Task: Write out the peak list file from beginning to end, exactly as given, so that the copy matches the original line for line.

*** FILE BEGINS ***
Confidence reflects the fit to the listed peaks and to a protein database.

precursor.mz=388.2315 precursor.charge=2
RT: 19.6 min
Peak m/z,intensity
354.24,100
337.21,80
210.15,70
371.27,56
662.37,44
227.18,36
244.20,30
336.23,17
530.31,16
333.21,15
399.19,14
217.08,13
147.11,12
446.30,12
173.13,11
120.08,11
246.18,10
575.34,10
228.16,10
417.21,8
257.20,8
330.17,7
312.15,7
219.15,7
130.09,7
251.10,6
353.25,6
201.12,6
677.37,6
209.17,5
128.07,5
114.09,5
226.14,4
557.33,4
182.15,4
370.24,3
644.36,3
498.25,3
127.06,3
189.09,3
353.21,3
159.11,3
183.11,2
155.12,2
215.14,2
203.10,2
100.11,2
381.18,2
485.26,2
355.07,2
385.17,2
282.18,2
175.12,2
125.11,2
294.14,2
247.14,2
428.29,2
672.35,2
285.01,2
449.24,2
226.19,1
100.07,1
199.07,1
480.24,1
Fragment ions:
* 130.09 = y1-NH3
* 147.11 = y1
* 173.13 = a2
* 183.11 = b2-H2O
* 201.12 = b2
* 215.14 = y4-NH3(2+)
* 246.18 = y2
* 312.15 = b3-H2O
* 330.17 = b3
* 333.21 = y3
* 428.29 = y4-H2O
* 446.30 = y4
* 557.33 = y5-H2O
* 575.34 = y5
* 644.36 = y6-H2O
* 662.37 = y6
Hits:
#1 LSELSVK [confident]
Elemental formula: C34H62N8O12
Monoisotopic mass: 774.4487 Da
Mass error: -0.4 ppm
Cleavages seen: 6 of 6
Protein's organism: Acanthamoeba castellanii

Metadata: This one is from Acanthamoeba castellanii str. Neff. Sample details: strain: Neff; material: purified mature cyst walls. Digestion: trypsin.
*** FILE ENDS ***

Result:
Confidence reflects the fit to the listed peaks and to a protein database.

precursor.mz=388.2315 precursor.charge=2
RT: 19.6 min
Peak m/z,intensity
354.24,100
337.21,80
210.15,70
371.27,56
662.37,44
227.18,36
244.20,30
336.23,17
530.31,16
333.21,15
399.19,14
217.08,13
147.11,12
446.30,12
173.13,11
120.08,11
246.18,10
575.34,10
228.16,10
417.21,8
257.20,8
330.17,7
312.15,7
219.15,7
130.09,7
251.10,6
353.25,6
201.12,6
677.37,6
209.17,5
128.07,5
114.09,5
226.14,4
557.33,4
182.15,4
370.24,3
644.36,3
498.25,3
127.06,3
189.09,3
353.21,3
159.11,3
183.11,2
155.12,2
215.14,2
203.10,2
100.11,2
381.18,2
485.26,2
355.07,2
385.17,2
282.18,2
175.12,2
125.11,2
294.14,2
247.14,2
428.29,2
672.35,2
285.01,2
449.24,2
226.19,1
100.07,1
199.07,1
480.24,1
Fragment ions:
* 130.09 = y1-NH3
* 147.11 = y1
* 173.13 = a2
* 183.11 = b2-H2O
* 201.12 = b2
* 215.14 = y4-NH3(2+)
* 246.18 = y2
* 312.15 = b3-H2O
* 330.17 = b3
* 333.21 = y3
* 428.29 = y4-H2O
* 446.30 = y4
* 557.33 = y5-H2O
* 575.34 = y5
* 644.36 = y6-H2O
* 662.37 = y6
Hits:
#1 LSELSVK [confident]
Elemental formula: C34H62N8O12
Monoisotopic mass: 774.4487 Da
Mass error: -0.4 ppm
Cleavages seen: 6 of 6
Protein's organism: Acanthamoeba castellanii

Metadata: This one is from Acanthamoeba castellanii str. Neff. Sample details: strain: Neff; material: purified mature cyst walls. Digestion: trypsin.